Veliparib Trial Fails to Improve Outcomes in Ovarian Cancer


Adding the PARP inhibitor veliparib to cyclophosphamide did not improve response rates or progression-free survival in ovarian cancer.

Chemical structure of veliparib

Chemical structure of veliparib

Use of the PARP inhibitor veliparib in combination with oral cyclophosphamide did not result in an improvement in response rate or median progression-free survival compared with treatment with cyclophosphamide alone, according to a phase II study evaluating patients with high-grade serous ovarian cancer, peritoneal, fallopian tube, and BRCA-mutant ovarian cancers.

However, the study did demonstrate that oral cyclophosphamide was well-tolerated among this patient population and was associated with responses and prolonged disease stabilization.

“The relative sensitivity of tumor cells carrying various defects in the homologous recombination (HR) pathway to PARP inhibition is not well characterized, and therefore it is not known whether including patients likely to carry other defects in the HR pathway (high-grade serous ovarian cancer) as well as patients carrying known deleterious mutations in BRCA1 or BRCA2 in a relatively small sample set may have affected the overall outcome of the trial,” Shivaani Kummar, MD, of the National Cancer Institute, and colleagues wrote in Clinical Cancer Research.

“The lack of increased response rate with the addition of veliparib to cyclophosphamide could also be due to the dose of veliparib employed in our study, which was below the 250-400 mg BID doses used in recent trials such as the Gynecologic Oncology Group (GOG) trial of single agent veliparib and others.”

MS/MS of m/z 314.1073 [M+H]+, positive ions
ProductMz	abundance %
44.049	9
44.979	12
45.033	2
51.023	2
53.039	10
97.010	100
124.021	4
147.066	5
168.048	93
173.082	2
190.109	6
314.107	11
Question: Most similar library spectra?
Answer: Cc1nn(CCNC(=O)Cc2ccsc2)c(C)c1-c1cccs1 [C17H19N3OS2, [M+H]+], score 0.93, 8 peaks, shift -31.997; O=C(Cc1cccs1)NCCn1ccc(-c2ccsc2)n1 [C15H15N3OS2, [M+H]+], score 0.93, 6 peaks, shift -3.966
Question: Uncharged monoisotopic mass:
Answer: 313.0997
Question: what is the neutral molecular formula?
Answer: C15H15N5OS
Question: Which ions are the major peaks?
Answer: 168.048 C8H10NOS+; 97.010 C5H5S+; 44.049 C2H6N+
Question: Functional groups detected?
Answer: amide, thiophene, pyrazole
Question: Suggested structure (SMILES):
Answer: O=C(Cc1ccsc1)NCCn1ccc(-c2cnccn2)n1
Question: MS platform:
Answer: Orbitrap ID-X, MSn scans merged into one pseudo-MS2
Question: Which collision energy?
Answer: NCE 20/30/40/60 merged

The study included 75 patients who were randomly assigned to cyclophosphamide 50 mg with (n = 38) or without veliparib 60 mg orally (n = 37) in 21-day cycles. Of the 75 patients, 72 were evaluable for response.

There was one complete response reported in each of the treatment arms. Six patients (19.4%) assigned to cyclophosphamide alone had partial response compared with three patients (11.8%) in the combination arm. Four of the patients with responses to cyclophosphamide had BRCA-mutant ovarian cancer, two had high-grade serous ovarian cancer, and one had fallopian tube cancer.

The median progression-free survival was 2.3 months for patients assigned cyclophosphamide alone compared with 2.1 months for combination treatment. Stratification of patients by BRCA status did not reveal any significant improvement in progression-free survival.

The researchers conducted genetic sequence and expression analysis for 211 genes involved in DNA repair; however, none of the genetic alterations were associated with any treatment benefit.

Grade 2/3 leukopenia was the most common adverse events reported among patients in both arms. Two patients assigned to combination treatment reported grade 4 lymphopenia that requiring a dose reduction.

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